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Fokker Dr-1 (reproduction)

The Fokker Dr. I triplane is one of the most famous aircraft in aviation history. Its indelible association with the “Red Baron,” Manfred von Richthofen, the fact that it was flown by practically all of Germany’s top aces and leading squadrons during the period of 1917 to 1918, plus its unique three wing configuration – all contribute to its fame.

Not as well known is the fact that only 320 of these aircraft were built, and that they flew on the western Front for only about eight months. The aircraft was designed in response to the Sopwith triplane which was flown successfully against the Germans in the spring of 1917. However, by the time the German triplane designed by the famous Anthony Fokker was operational, it was obsolete. Moreover, it experienced construction problems soon after it was built. These problems included the frequent collapse of the top wing that resulted in the death of several top German pilots. The aircraft was also very slow compared to its counterparts, but its three wing design made it extremely maneuverable, making it still a major threat to Allied pilots.

Manfred von Richthofen, the leading ace of World War I, achieved approximately 20 of his 80 kills flying the Fokker Dr. I. The Red Baron flew four different triplanes from January through April 1918, each marked in varying degrees of red. His name was forever linked to the aircraft when he was shot down and killed on April 21, 1918, while flying an all red triplane.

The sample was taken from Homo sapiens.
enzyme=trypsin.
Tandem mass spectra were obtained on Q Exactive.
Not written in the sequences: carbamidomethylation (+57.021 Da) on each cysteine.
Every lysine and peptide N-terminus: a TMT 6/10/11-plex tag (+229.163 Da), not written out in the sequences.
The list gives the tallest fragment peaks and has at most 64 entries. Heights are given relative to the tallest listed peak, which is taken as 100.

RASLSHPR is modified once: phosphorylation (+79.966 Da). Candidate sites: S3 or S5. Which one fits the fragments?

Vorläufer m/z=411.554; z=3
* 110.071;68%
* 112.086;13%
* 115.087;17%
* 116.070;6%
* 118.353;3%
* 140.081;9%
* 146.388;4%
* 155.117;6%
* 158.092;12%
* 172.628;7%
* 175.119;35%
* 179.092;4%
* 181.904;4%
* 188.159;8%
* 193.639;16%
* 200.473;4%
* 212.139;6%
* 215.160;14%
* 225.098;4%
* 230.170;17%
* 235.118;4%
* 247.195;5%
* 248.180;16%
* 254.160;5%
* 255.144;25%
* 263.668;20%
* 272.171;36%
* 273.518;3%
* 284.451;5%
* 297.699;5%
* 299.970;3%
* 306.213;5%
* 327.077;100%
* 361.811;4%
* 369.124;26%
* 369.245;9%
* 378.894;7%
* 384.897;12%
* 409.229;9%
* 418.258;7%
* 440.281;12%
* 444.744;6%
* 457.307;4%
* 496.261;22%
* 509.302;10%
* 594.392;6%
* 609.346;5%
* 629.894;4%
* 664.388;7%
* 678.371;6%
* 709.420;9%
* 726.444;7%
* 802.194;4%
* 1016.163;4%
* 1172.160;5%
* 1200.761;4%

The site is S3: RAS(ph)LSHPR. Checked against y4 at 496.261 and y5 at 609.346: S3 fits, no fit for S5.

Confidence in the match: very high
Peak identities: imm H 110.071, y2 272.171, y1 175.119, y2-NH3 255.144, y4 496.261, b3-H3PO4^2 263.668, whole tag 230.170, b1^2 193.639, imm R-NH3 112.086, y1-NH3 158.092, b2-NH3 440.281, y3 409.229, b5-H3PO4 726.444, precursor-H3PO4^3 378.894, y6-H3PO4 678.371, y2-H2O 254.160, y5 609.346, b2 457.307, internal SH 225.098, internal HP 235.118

There is no original Fokker Dr. I in existence today. The last ones were destroyed by Allied bombing in Berlin in 1945. Since then, several reproductions have been built for motion picture use and for private pleasure.

These aircrafts, however, are only approximations of the original design. The aircraft on display in the Museum is powered by a rare 120 hp version of the 110 hp French Le Rhône Rotary engine. Small changes from the original design specifications have been made to allow for modern construction techniques, but those are mostly internal and hidden from view. The triplane is finished in the markings of one of the Red Baron’s aircraft, Dr. I 477/18, and is certified to fly.

San Diego Air & Space Museum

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